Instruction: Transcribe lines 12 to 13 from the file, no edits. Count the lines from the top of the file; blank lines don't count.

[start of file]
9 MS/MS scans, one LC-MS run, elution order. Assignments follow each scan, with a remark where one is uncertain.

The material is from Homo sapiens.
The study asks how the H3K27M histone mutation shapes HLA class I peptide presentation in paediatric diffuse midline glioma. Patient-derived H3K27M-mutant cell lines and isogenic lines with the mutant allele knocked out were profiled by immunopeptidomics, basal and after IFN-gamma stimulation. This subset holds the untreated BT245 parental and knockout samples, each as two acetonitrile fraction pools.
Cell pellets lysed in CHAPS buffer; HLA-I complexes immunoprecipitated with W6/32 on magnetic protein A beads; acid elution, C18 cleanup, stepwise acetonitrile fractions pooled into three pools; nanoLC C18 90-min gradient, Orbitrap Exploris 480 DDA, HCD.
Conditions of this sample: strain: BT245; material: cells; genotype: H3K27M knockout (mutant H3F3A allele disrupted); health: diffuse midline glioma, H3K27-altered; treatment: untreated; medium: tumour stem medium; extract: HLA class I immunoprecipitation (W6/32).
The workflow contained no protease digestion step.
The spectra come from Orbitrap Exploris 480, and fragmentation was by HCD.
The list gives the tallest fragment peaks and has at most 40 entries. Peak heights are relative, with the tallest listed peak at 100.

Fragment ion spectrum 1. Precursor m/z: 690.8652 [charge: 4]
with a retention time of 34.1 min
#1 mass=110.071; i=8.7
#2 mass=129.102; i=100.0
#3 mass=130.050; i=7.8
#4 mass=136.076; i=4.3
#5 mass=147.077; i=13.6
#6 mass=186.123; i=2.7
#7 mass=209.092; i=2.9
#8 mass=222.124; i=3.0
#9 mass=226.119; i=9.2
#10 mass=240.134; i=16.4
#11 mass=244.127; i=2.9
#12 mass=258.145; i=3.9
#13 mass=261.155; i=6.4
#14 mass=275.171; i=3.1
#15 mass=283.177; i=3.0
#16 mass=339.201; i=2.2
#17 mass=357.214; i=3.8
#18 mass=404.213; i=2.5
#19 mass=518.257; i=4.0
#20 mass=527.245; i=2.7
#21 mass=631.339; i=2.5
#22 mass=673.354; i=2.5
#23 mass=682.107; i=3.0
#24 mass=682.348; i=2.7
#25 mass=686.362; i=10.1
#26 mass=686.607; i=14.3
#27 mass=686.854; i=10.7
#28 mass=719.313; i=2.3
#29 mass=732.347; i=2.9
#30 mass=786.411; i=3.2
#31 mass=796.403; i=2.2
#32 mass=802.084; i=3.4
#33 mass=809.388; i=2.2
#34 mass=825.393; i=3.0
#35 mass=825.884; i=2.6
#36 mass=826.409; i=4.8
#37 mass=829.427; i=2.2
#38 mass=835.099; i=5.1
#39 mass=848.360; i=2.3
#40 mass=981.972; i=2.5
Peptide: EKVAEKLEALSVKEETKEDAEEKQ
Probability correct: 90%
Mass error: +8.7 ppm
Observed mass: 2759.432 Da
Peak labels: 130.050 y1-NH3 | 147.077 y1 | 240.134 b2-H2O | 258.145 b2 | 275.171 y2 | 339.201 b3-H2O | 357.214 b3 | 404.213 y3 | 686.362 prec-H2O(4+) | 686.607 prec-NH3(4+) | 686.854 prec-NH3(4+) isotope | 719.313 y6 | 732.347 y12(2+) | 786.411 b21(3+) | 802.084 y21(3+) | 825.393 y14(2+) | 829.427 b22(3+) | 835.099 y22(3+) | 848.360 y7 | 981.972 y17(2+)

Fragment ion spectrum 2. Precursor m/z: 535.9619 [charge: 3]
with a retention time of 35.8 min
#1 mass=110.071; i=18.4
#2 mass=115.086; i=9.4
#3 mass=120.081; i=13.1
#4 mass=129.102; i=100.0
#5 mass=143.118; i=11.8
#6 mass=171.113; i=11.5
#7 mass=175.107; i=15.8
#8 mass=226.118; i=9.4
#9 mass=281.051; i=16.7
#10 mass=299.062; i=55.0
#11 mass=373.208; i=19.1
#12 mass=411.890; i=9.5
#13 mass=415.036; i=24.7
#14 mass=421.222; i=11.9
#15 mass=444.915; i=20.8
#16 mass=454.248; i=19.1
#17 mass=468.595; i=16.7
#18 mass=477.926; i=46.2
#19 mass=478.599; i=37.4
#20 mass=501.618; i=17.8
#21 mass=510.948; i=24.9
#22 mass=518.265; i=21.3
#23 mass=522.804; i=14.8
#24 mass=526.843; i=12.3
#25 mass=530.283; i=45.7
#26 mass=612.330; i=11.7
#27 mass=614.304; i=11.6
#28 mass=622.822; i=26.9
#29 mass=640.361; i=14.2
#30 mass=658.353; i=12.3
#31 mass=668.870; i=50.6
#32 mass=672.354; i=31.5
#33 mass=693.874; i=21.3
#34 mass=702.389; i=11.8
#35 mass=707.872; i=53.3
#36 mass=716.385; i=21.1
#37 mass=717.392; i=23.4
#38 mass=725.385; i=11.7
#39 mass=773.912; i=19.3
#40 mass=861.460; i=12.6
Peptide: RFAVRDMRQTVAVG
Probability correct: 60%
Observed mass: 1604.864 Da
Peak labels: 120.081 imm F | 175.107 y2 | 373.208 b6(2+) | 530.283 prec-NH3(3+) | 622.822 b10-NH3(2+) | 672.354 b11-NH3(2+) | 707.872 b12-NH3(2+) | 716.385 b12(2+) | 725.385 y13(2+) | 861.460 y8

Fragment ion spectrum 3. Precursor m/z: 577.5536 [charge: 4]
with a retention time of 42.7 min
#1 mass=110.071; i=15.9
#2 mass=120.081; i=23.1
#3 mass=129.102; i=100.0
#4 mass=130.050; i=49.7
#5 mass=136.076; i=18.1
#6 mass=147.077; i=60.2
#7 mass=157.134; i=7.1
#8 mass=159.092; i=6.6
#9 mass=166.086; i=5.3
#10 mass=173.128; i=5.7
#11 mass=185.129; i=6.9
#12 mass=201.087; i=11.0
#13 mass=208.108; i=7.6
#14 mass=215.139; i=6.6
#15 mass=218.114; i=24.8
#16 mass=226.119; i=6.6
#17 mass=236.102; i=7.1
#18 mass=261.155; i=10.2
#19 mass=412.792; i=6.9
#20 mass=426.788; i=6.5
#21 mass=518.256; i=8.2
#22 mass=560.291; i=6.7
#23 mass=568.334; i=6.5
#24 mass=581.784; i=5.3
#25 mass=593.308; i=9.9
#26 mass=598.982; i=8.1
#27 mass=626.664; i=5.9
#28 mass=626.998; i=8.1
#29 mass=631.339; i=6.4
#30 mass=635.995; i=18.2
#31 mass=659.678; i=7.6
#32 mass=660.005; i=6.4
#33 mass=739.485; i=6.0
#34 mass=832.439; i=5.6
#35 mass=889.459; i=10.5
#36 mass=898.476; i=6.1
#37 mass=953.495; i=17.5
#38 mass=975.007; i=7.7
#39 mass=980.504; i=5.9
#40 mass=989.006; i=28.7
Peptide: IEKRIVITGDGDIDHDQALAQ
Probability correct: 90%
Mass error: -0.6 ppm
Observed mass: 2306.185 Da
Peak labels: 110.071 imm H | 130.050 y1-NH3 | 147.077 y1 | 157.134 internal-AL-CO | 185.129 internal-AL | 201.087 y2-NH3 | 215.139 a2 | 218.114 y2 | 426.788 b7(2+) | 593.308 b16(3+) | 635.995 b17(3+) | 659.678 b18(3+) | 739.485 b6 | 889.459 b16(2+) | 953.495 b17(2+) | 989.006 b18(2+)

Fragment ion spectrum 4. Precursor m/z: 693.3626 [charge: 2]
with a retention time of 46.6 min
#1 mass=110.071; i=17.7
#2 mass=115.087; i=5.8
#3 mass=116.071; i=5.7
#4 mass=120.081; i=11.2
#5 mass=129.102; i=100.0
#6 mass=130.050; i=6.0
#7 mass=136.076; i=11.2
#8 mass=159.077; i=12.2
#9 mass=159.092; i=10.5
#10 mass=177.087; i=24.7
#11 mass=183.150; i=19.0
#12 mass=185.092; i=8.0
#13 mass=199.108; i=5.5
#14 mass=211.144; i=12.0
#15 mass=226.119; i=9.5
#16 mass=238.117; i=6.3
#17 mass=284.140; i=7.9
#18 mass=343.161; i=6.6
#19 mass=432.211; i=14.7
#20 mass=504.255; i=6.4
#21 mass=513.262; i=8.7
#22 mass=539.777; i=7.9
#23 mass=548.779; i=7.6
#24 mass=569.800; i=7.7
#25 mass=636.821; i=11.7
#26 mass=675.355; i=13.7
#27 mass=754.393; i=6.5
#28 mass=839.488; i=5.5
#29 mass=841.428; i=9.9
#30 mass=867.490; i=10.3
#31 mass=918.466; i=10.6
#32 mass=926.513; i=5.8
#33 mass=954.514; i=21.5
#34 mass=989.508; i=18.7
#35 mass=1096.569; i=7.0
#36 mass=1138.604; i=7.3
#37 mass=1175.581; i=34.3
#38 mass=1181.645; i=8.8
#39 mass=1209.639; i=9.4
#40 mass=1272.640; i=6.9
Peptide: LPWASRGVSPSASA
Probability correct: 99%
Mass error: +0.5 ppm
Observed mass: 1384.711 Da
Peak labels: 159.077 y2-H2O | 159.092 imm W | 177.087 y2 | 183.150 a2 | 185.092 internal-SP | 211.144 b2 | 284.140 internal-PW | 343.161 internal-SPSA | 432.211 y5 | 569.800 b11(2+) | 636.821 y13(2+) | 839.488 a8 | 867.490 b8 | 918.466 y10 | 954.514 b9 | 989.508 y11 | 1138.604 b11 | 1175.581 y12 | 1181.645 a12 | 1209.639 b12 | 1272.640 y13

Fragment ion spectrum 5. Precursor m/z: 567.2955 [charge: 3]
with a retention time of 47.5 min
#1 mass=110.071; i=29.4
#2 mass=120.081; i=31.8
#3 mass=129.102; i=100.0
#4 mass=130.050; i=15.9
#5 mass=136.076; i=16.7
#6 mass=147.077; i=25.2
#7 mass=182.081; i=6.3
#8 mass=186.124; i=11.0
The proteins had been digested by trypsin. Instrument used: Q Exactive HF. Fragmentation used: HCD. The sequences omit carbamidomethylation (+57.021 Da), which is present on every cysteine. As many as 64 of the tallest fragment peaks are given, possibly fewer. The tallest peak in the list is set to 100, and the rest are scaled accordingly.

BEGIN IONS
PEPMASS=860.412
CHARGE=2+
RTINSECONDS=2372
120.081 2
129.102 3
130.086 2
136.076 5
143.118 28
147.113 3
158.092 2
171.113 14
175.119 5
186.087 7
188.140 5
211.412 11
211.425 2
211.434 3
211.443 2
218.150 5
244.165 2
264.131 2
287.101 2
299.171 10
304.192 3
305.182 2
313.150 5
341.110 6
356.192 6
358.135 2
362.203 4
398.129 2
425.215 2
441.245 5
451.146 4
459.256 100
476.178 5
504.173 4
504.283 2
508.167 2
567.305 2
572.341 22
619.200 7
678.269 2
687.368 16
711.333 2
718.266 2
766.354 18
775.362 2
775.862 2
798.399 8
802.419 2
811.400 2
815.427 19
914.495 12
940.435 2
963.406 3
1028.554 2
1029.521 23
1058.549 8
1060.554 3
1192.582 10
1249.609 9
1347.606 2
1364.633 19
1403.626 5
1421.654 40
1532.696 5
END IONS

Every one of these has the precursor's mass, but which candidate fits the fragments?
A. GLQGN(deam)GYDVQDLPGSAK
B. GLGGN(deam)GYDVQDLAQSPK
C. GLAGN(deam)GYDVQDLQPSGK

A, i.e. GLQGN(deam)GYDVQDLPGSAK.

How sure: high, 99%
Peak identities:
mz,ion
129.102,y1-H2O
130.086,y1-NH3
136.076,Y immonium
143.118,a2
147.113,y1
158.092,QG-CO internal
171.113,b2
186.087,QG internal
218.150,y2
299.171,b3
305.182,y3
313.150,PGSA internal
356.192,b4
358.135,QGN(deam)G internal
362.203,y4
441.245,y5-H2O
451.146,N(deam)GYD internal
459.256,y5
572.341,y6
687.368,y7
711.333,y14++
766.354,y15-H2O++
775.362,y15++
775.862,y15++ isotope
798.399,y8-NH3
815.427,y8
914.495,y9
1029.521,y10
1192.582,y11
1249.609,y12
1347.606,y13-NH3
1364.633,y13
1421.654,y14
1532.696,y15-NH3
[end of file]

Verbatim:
#2 mass=129.102; i=100.0
#3 mass=130.050; i=7.8